Author Archives: Angela Naimou

About Angela Naimou

Angela Naimou is associate professor of English at Clemson University. She is the author of Salvage Work: U.S. and Caribbean Literatures amid the Debris of Legal Personhood (Fordham, 2015), which won the Association for the Study of the Arts of the Present (ASAP) Book Prize and received Honorable Mention for the Modern Language Association's William Sanders Scarborough Prize. She currently serves as treasurer for ASAP, is an associate editor of the journal College Literature, and is on the editorial board of this journal.

Preface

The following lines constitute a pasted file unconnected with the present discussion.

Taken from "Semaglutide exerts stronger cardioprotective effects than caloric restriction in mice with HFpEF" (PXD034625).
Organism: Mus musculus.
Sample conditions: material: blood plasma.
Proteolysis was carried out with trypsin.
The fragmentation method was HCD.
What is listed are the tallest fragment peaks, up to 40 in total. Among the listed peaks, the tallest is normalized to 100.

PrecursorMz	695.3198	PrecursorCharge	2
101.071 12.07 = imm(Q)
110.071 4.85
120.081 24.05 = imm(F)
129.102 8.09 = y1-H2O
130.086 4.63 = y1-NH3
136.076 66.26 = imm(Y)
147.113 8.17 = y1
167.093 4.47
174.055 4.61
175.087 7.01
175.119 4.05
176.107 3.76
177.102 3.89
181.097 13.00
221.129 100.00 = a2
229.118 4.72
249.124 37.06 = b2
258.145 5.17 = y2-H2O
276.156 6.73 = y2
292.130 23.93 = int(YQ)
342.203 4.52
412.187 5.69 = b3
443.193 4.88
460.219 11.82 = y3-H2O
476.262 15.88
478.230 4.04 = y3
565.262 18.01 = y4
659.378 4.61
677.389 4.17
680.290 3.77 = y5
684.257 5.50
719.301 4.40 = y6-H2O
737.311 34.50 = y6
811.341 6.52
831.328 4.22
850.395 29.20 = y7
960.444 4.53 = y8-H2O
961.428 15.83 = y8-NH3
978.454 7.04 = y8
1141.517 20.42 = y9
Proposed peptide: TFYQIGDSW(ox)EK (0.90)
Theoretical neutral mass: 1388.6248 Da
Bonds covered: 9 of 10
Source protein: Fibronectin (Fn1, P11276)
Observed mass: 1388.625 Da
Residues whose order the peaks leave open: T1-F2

As the name for one who flees (fugere) from danger to a space of protection, the term refugee names a specific position in space and time: a past emergency leads to a dislocated present under the threat of harm, propelling one’s flight to find refuge toward a future elsewhere. Its shadow is not only the term migrant but also fugitive, one who flees from the law, a reminder that persons move and are moved between regimes of legality and illegality.1 Under the names of asylum Continue reading → Continue reading →